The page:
Reuse reflection

Right or wrong, I feel that I own bragging rights to the amount of reclaimed lumber we’ve used on our sustainable rehab.

In all, I estimate that I purchased about 5% at a regular home improvement store or lumber yard. Those were specialty items, such as cedar trim or treated lumber. The remaining 95% is all reclaimed, whether from our deconstruction process or purchased.

So – how did it work out – the handling of reused framing material? Well, I learned a few things along the way.

  • Always purchase the lumber at least 6 inches longer that what you really need. It is pretty common to have split or perforated ends that you need to cut off. Even if the ends are sound, they may need to be squared off.
  • Working with reclaimed lumber involves a lot of cutting, as the note above implies. It is safe to assume that most pieces require a cut at both ends. Contrast that with new lumber that may not require any cutting at all, such as a pallet of 8 foot studs for an 8 foot wall.
  • Reclaimed lumber is usually carefully de-nailed. Still, it is advisable to watch out for remaining nails, screws and staples. You hit one of those with the circular saw, and you will need to run to get a new saw blade.
  • Pay attention to the lumber dimensions. Take studs for instance. Today they measure 1 ½ by 3 ½ inches. Reclaimed studs from older buildings are typically bigger. I have found true 2 by 4 inch old growth, as well as 1 ¾ by 3 ¾ and 1 5/8 by 3 5/8 inch studs. It’s a good idea to match material dimensions.

stud-dims

  • I always check to see if the material is bent or warped. That is for salvaged materials as well as for new studs.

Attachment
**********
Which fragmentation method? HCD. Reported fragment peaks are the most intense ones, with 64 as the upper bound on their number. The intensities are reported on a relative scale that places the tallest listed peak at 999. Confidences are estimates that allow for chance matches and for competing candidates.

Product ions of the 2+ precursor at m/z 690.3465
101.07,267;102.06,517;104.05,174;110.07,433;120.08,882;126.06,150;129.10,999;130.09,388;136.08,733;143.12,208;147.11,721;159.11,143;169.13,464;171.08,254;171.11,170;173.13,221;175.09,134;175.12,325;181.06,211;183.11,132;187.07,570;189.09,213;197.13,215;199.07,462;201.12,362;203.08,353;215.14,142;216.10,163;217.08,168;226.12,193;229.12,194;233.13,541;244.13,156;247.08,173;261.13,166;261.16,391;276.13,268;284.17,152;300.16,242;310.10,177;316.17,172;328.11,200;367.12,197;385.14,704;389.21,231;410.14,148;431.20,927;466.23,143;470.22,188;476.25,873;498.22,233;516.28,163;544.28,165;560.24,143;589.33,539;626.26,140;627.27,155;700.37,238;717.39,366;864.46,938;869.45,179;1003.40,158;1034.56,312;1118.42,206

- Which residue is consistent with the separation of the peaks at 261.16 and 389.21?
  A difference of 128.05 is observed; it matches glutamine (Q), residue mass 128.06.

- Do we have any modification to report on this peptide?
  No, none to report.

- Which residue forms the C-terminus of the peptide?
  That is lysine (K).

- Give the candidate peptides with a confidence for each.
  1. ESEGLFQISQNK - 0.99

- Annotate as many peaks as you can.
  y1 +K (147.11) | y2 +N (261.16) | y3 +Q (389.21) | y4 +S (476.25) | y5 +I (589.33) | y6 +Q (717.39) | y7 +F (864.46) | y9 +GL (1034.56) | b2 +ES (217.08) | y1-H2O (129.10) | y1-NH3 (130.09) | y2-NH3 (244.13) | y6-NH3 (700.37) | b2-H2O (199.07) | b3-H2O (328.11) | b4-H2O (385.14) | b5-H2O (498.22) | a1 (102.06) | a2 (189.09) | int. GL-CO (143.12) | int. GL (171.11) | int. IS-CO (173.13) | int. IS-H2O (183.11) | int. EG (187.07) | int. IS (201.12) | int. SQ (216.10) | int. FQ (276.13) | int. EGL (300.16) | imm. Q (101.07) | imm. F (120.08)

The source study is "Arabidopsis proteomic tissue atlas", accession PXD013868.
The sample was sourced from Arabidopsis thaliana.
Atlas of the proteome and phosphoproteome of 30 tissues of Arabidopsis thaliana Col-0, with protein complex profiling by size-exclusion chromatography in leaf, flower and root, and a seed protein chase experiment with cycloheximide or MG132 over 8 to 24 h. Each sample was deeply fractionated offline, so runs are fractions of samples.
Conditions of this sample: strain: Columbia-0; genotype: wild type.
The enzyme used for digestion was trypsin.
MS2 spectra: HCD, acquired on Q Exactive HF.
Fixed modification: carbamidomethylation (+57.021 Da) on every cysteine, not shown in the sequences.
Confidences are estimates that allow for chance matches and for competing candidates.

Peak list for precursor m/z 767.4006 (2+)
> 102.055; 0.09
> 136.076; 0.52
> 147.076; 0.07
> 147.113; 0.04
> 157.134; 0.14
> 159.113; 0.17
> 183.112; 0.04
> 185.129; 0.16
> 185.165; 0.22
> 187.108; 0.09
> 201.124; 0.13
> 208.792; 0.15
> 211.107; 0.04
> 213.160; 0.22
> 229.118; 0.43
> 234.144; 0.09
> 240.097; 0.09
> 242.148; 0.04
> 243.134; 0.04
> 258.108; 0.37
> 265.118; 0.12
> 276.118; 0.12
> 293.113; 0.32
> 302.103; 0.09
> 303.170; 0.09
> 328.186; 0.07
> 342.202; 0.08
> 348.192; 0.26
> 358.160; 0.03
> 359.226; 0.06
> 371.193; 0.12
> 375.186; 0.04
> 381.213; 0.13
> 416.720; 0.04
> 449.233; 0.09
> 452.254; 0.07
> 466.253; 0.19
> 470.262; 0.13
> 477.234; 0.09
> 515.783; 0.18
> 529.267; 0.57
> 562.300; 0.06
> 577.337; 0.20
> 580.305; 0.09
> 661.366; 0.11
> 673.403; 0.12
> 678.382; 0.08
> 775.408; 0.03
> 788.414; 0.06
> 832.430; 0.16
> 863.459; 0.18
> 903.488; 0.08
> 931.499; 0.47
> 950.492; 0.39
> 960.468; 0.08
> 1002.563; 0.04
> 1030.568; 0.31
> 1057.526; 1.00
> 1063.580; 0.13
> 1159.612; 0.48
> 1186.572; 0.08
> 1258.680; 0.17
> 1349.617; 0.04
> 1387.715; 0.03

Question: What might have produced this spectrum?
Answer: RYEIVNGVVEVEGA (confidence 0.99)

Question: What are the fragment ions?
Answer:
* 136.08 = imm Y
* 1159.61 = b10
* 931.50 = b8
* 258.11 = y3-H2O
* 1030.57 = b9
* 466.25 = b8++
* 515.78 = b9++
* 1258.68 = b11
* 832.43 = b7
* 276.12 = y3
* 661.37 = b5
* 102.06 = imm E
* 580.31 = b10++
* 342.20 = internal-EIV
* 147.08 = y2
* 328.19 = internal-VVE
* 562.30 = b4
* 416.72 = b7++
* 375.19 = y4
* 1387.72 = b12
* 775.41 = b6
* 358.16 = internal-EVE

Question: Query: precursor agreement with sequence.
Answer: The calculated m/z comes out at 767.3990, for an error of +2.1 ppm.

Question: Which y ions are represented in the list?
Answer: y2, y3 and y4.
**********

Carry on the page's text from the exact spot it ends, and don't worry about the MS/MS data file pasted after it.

Some of the older studs are good quality, hard wood with dense growth rings. The disadvantage, if you will, is that they are also heavier to haul around. Some of the material is so hard that it is difficult to sink a framing nail or even a screw without pre-drilling. I think sturdy is the word that I am looking for…

I think it is fair to say that it takes more time to handle and prepare reclaimed lumber. But it doesn’t outweigh the fact that this is material that otherwise would have been destined for the landfill, and you can purchase it for cheap!

About Marcus de la fleur

Marcus is a Registered Landscape Architect with a horticultural degree from the School of Horticulture at the Royal Botanic Gardens, Kew, and a Masters in Landscape Architecture from the University of Sheffield, UK. He developed a landscape based sustainable pilot project at 168 Elm Ave. in 2002, and has expanded his skill set to building science. Starting in 2009, Marcus applied the newly acquired expertise to the deep energy retrofit of his 100+ year old home in Chicago.

4 thoughts on “Reuse reflection

  1. I agree – very impressive! We’re about to start a small remodeling project, and I have a few things (flooring, some doors, sink, countertop) salvaged from teardowns, and I’ve found most contractors I’ve met with are not enthusiastic about working with reclaimed materials. Wish more had your attitude!

  2. The industry is a strange beast. Wouldn’t you think that the savvy contractors would try to get into the green market, scooping up green minded clientele?

    That said, I noticed during the past year that it got increasingly harder to get my hands on salvaged materials. And guess what! I was competing with contractors to buy up re-use stock. I guess they are trying to improve their profit margin.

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